Political commentator, author and filmmaker Dinesh D’Souza puts forth the notion that America’s history is being replaced by another version in which plunder and exploitation are the defining characteristics. D’Souza also posits that the way the country understands the past will determine the future. Using historic re-enactments, D’Souza explores the lives and sacrifices of some of America’s greatest heroes, including George Washington and Frederick Douglass.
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A look at the Miami-Dade County Corrections and Rehabilitation Boot Camp Program, which allows young inmates undergo a strict six-week course in order to learn from their past mistakes and make a better future for themselves.
NO CAMERAS ALLOWED is a documentary that follows James Marcus Haney’s journey of breaking into music festivals and inserting himself into the world of some of the biggest names in the industry – Mumford & Sons, Jay-Z, and Edward Sharpe & the Magnetic Zeros. But Marcus isn’t your average “festie” kid. He’s a guy with a love of photography and filmmaking and a deep passion that drives him to do nearly anything to see his favorite bands perform.
This intimate, uncannily moving documentary profiles Norma Canner, a pioneer in dance movement therapy, who found in dance a way to help people who had been discarded by society. The film traces the evolution of Norma’s career from Broadway actress in the ’40s, through her ground-breaking work in creative movement with disabled and mentally retarded children in the ’60s, to her present work as a dance therapist with adults. Utilizing drawing, music, theater, and dance in the context of other modes of therapy, her work has proved extraordinarily beneficial for handicapped individuals, as well as providing cathartic healing experiences for those with deep emotional scars; And her work with children who were blind, deaf, or autistic has became a model.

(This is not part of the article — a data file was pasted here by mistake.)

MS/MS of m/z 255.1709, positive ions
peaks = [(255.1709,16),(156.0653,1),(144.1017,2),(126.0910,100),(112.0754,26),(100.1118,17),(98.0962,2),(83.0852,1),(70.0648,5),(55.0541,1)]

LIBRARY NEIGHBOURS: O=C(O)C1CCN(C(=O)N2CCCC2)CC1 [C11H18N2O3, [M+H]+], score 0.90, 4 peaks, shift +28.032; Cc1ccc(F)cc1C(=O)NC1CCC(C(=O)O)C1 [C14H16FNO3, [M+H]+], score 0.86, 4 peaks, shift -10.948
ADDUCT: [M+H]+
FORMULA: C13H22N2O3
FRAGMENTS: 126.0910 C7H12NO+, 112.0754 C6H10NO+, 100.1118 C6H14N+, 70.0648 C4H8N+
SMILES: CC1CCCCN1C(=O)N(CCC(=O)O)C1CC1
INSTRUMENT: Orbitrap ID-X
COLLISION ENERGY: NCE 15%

Filmmaker Kevin Rafferty takes viewers to 1968 to witness a legendary college football game and meet the people involved, interweaving actual gridiron footage with the players’ own reflections. The names may be familiar (Tommy Lee Jones and friends of Al Gore and George W. Bush are among the interviewees), but their views on the game’s place in the turbulent history of the 1960s college scene add an unexpected dimension.
September 18, 1980, 6:25 p.m., Titan II base in Damascus, Arkansas. On this fateful night an explosion kills an Air Force member and transforms the lives of everyone on the base. Honing in on a single case of so-called “human error”, Command and Control juxtaposes precision on a minute scale against the gargantuan risks inherent in the United States’ aggressive nuclear proliferation policy during the Cold War.
Mom and Me takes a look at tough guys and the even tougher women who raise them. Set in Oklahoma City, apparently voted the manliest city in the United States, this creative documentary from Irish director Ken Wardrop (“His & Hers”) chronicles the relationships between ten sons and their mothers.
An inspiring, triumphant and wickedly funny portrait of one of comedy’s most enigmatic and important figures, CALL ME LUCKY tells the story of Barry Crimmins, a beer-swilling, politically outspoken and whip-smart comic whose efforts in the 70s and 80s fostered the talents of the next generation of standup comedians. But beneath Crimmins’ gruff, hard-drinking, curmudgeonly persona lay an undercurrent of rage stemming from his long-suppressed and horrific abuse as a child – a rage that eventually found its way out of the comedy clubs and television shows and into the political arena.
Two bartenders try to achieve their dreams through bartending. An injured Marine turns his goals to becoming a principal bartender at the best cocktail bar in the world. A young man leaves his white collar job to buy the corner bar in his hometown, and years later he struggles to keep it afloat. Featuring the world’s most renowned bartenders and access to the most exclusive bars in New York, this is the story of the comeback of the cocktail and the rebirth of the bartender.